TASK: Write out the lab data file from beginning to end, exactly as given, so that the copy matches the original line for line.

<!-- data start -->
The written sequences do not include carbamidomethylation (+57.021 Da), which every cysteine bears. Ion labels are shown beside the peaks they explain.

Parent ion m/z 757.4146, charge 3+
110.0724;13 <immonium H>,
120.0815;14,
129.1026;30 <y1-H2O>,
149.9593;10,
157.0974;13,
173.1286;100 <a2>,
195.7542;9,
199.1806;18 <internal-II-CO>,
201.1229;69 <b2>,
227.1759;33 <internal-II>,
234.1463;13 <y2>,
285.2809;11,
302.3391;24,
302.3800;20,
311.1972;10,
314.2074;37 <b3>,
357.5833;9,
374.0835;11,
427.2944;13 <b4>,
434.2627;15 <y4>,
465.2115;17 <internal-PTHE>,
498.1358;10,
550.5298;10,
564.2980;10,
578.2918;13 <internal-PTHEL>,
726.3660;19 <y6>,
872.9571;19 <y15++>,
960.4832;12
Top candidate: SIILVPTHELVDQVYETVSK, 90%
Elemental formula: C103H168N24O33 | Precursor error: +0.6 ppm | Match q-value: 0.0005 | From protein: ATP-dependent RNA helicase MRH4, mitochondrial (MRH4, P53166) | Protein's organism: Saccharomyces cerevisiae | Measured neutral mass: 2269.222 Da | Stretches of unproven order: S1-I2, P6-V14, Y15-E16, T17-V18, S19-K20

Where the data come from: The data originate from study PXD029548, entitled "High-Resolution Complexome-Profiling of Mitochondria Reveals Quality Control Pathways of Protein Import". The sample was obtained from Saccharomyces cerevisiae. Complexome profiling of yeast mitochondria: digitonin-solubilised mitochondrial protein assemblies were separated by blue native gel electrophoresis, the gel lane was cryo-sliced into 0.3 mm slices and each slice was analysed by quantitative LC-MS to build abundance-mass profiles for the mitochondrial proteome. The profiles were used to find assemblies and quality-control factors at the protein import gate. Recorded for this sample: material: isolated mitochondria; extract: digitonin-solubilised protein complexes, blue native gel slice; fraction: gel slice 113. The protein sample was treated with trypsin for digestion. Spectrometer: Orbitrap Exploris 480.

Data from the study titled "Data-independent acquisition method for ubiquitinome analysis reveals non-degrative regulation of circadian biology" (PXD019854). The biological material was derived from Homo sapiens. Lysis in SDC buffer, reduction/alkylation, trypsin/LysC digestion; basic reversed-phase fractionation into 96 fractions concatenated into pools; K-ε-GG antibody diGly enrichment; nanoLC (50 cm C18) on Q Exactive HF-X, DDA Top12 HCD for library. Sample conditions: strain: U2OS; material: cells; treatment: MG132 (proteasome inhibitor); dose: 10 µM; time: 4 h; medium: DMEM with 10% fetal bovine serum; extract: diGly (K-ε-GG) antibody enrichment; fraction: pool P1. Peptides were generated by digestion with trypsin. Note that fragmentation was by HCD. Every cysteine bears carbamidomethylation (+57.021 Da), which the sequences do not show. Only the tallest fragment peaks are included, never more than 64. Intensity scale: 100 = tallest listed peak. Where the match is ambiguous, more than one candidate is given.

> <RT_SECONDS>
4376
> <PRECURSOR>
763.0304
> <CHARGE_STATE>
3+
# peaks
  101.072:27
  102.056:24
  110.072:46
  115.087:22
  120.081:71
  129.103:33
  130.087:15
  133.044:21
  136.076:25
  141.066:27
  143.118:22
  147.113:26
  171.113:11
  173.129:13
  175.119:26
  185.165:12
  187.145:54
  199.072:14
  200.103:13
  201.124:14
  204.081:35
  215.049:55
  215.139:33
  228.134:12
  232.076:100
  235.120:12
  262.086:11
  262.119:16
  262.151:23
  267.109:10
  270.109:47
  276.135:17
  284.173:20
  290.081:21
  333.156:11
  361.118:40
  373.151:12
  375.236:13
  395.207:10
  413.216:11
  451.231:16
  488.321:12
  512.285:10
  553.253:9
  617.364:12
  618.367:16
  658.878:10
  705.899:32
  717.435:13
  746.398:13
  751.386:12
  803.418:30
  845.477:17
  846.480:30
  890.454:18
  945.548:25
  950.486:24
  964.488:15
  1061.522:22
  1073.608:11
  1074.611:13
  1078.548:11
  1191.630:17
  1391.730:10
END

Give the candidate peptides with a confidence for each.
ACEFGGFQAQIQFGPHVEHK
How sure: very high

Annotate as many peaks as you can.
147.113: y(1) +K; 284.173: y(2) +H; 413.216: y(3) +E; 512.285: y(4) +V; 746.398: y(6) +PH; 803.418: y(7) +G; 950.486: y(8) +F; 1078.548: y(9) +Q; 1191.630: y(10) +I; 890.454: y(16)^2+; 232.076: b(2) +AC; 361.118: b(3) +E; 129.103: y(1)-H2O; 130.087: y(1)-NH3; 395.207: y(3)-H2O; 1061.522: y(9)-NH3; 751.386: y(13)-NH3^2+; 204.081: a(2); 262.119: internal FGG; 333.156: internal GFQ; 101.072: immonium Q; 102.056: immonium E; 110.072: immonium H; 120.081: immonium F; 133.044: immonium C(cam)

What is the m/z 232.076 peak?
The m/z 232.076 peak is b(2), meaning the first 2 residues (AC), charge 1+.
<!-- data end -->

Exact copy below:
The written sequences do not include carbamidomethylation (+57.021 Da), which every cysteine bears. Ion labels are shown beside the peaks they explain.

Parent ion m/z 757.4146, charge 3+
110.0724;13 <immonium H>,
120.0815;14,
129.1026;30 <y1-H2O>,
149.9593;10,
157.0974;13,
173.1286;100 <a2>,
195.7542;9,
199.1806;18 <internal-II-CO>,
201.1229;69 <b2>,
227.1759;33 <internal-II>,
234.1463;13 <y2>,
285.2809;11,
302.3391;24,
302.3800;20,
311.1972;10,
314.2074;37 <b3>,
357.5833;9,
374.0835;11,
427.2944;13 <b4>,
434.2627;15 <y4>,
465.2115;17 <internal-PTHE>,
498.1358;10,
550.5298;10,
564.2980;10,
578.2918;13 <internal-PTHEL>,
726.3660;19 <y6>,
872.9571;19 <y15++>,
960.4832;12
Top candidate: SIILVPTHELVDQVYETVSK, 90%
Elemental formula: C103H168N24O33 | Precursor error: +0.6 ppm | Match q-value: 0.0005 | From protein: ATP-dependent RNA helicase MRH4, mitochondrial (MRH4, P53166) | Protein's organism: Saccharomyces cerevisiae | Measured neutral mass: 2269.222 Da | Stretches of unproven order: S1-I2, P6-V14, Y15-E16, T17-V18, S19-K20

Where the data come from: The data originate from study PXD029548, entitled "High-Resolution Complexome-Profiling of Mitochondria Reveals Quality Control Pathways of Protein Import". The sample was obtained from Saccharomyces cerevisiae. Complexome profiling of yeast mitochondria: digitonin-solubilised mitochondrial protein assemblies were separated by blue native gel electrophoresis, the gel lane was cryo-sliced into 0.3 mm slices and each slice was analysed by quantitative LC-MS to build abundance-mass profiles for the mitochondrial proteome. The profiles were used to find assemblies and quality-control factors at the protein import gate. Recorded for this sample: material: isolated mitochondria; extract: digitonin-solubilised protein complexes, blue native gel slice; fraction: gel slice 113. The protein sample was treated with trypsin for digestion. Spectrometer: Orbitrap Exploris 480.

Data from the study titled "Data-independent acquisition method for ubiquitinome analysis reveals non-degrative regulation of circadian biology" (PXD019854). The biological material was derived from Homo sapiens. Lysis in SDC buffer, reduction/alkylation, trypsin/LysC digestion; basic reversed-phase fractionation into 96 fractions concatenated into pools; K-ε-GG antibody diGly enrichment; nanoLC (50 cm C18) on Q Exactive HF-X, DDA Top12 HCD for library. Sample conditions: strain: U2OS; material: cells; treatment: MG132 (proteasome inhibitor); dose: 10 µM; time: 4 h; medium: DMEM with 10% fetal bovine serum; extract: diGly (K-ε-GG) antibody enrichment; fraction: pool P1. Peptides were generated by digestion with trypsin. Note that fragmentation was by HCD. Every cysteine bears carbamidomethylation (+57.021 Da), which the sequences do not show. Only the tallest fragment peaks are included, never more than 64. Intensity scale: 100 = tallest listed peak. Where the match is ambiguous, more than one candidate is given.

> <RT_SECONDS>
4376
> <PRECURSOR>
763.0304
> <CHARGE_STATE>
3+
# peaks
  101.072:27
  102.056:24
  110.072:46
  115.087:22
  120.081:71
  129.103:33
  130.087:15
  133.044:21
  136.076:25
  141.066:27
  143.118:22
  147.113:26
  171.113:11
  173.129:13
  175.119:26
  185.165:12
  187.145:54
  199.072:14
  200.103:13
  201.124:14
  204.081:35
  215.049:55
  215.139:33
  228.134:12
  232.076:100
  235.120:12
  262.086:11
  262.119:16
  262.151:23
  267.109:10
  270.109:47
  276.135:17
  284.173:20
  290.081:21
  333.156:11
  361.118:40
  373.151:12
  375.236:13
  395.207:10
  413.216:11
  451.231:16
  488.321:12
  512.285:10
  553.253:9
  617.364:12
  618.367:16
  658.878:10
  705.899:32
  717.435:13
  746.398:13
  751.386:12
  803.418:30
  845.477:17
  846.480:30
  890.454:18
  945.548:25
  950.486:24
  964.488:15
  1061.522:22
  1073.608:11
  1074.611:13
  1078.548:11
  1191.630:17
  1391.730:10
END

Give the candidate peptides with a confidence for each.
ACEFGGFQAQIQFGPHVEHK
How sure: very high

Annotate as many peaks as you can.
147.113: y(1) +K; 284.173: y(2) +H; 413.216: y(3) +E; 512.285: y(4) +V; 746.398: y(6) +PH; 803.418: y(7) +G; 950.486: y(8) +F; 1078.548: y(9) +Q; 1191.630: y(10) +I; 890.454: y(16)^2+; 232.076: b(2) +AC; 361.118: b(3) +E; 129.103: y(1)-H2O; 130.087: y(1)-NH3; 395.207: y(3)-H2O; 1061.522: y(9)-NH3; 751.386: y(13)-NH3^2+; 204.081: a(2); 262.119: internal FGG; 333.156: internal GFQ; 101.072: immonium Q; 102.056: immonium E; 110.072: immonium H; 120.081: immonium F; 133.044: immonium C(cam)

What is the m/z 232.076 peak?
The m/z 232.076 peak is b(2), meaning the first 2 residues (AC), charge 1+.